U.S. CitiesCity-Data Forum Index
Go Back   City-Data Forum > General Forums > Green Living
 [Register]
Please register to participate in our discussions with 2 million other members - it's free and quick! Some forums can only be seen by registered members. After you create your account, you'll be able to customize options and access all our 15,000 new posts/day with fewer ads.
View detailed profile (Advanced) or search
site with Google Custom Search

Search Forums  (Advanced)
Reply Start New Thread
 
Old 05-07-2014, 11:26 PM
 
Location: Springfield, Ohio
12,201 posts, read 10,438,641 times
Reputation: 11220

Advertisements

...but plastic bags take much longer to degrade, tearing into smaller and smaller pieces, and often being consumed by and poisoning wildlife. Better to use biodegradable plastic bags, or no bag at all, for your trash, and reusable bags at the supermarket.
Reply With Quote Quick reply to this message

 
Old 05-08-2014, 07:30 PM
 
Location: The analog world
17,086 posts, read 9,894,083 times
Reputation: 22750
Realizing that this is a resurrected thread from 2008, I'll bite, because this is an issue near and dear to my heart. One doesn't typically need a trash bag if landfill waste is kept to a bare minimum and placed clean & dry into the receptacle. Any food waste can go into an outdoor compost pile, but the best option is just to eat what you purchase and prepare, so there's little left to discard.

See my album for a photo that shows how our family shops with reusables to reduce our household waste stream.

Last edited by randomparent; 05-08-2014 at 08:51 PM..
Reply With Quote Quick reply to this message
 
Old 10-09-2016, 02:16 AM
 
32 posts, read 14,530 times
Reputation: 11
Quote:
Originally Posted by Mooseketeer View Post
I am sure it is possible but I think the best solution is to stop our dependence on plastic or paper bags. A lot of places in the UK now offer free canvas bags which are re-usable and permanent and easy to use.

Irish supermarkets'stores etc... started to charge for plastic bags and virtually nobody in Eire now uses plastic bags. Britain is thinking of doing the same and I think it's an excellent idea.

We need to reduce packaging and throw-away bags are part of that culture. A lot of places here for example now use corn starch packaging for food products which looks just like plastic and is completely bio-degradable.

Coming up with new bio-degradable products is great but even better would be for us to start behaving more responsibly and less wastefully.
prevention is better than cure, i like your idea of less dependency on plastic bags and therefore less waste plastic recycle is required, if we use less bags.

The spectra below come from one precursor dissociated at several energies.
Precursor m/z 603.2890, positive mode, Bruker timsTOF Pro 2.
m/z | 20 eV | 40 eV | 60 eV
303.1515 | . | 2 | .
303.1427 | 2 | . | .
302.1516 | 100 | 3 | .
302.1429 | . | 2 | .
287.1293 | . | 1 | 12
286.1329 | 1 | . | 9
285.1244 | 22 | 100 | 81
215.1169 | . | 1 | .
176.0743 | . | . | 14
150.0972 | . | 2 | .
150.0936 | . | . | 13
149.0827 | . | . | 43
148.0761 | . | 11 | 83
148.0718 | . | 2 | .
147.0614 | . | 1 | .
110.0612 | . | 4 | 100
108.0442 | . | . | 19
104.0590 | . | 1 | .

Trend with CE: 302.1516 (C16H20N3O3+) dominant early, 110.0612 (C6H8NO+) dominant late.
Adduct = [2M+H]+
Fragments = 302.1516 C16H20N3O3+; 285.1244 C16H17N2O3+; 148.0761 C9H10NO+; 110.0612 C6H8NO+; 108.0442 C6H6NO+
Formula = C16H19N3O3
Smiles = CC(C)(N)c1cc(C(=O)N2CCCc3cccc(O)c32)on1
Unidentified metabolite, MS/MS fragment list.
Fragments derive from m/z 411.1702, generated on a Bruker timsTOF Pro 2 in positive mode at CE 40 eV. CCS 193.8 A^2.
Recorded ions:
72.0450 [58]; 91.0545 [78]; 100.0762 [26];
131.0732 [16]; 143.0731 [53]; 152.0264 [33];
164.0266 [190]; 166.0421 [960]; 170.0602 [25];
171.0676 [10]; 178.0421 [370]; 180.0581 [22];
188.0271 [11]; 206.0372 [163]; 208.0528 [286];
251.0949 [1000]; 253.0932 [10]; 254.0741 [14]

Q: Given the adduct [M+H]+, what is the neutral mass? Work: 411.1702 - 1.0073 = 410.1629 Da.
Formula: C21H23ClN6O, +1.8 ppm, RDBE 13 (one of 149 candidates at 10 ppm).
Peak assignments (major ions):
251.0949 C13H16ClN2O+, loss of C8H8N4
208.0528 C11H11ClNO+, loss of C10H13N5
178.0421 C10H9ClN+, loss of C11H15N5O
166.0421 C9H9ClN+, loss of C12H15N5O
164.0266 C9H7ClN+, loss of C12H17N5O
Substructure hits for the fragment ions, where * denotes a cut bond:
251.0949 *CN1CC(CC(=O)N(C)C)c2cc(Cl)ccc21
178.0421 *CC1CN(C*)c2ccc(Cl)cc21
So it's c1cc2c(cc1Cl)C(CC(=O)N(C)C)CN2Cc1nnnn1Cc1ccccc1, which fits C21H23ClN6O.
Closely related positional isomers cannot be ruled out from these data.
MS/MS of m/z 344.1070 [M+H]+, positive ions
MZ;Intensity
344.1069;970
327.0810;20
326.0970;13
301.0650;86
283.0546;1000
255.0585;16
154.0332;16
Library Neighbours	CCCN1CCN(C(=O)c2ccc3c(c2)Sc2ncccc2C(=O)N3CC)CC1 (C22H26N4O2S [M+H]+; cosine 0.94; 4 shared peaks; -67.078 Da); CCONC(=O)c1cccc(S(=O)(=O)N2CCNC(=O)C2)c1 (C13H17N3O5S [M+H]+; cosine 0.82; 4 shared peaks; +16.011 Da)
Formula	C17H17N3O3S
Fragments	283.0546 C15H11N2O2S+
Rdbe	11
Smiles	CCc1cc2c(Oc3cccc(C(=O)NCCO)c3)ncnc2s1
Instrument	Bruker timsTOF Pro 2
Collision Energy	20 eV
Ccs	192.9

Reply With Quote Quick reply to this message
 
Old 10-09-2016, 03:38 AM
 
Location: 49th parallel
2,626 posts, read 1,374,094 times
Reputation: 5441
I love this thread! There are always more ways to help the environment. Does anyone remember the old Blondie and Dagwood comics where Blondie put Dagwood's lunch on the kitchen counter for him to take - wrapped up in newspaper and tied as a nice package, alongside an identical newspaper-wrapped package which was actually the kitchen garbage, and he took the garbage to work instead of his lunch.

Anyhoo, how about wrapping in newspaper? Does no one take the paper anymore? Probably not. I don't either, and this wouldn't solve my main problem anyway, because my main problem with the garbage is that it starts to stink after awhile and before pickup, and normally plastic bags solved that problem. We compost everything, but one can't put fish skins (notoriously stinky), bones, fat, etc., in the compost so there will always be something to go into the regular garbage that can rot and cause odors. We don't leave our cans outside because of raccoons, so they sit in the garage.

We also have a small place in the UK where they provide biodegradeable bags for food waste. This is good, but still, they only pick this up once a week. So I place the small filled food waste bags into the freezer until pickup time, when I haul them out and dump into the pickup bin. Lately I have started doing this in the U.S., too (putting the uncompostable stinky stuff in the freezer until pickup) but again in the U.S. it is in a plastic bag. And all my other stuff is in one, too.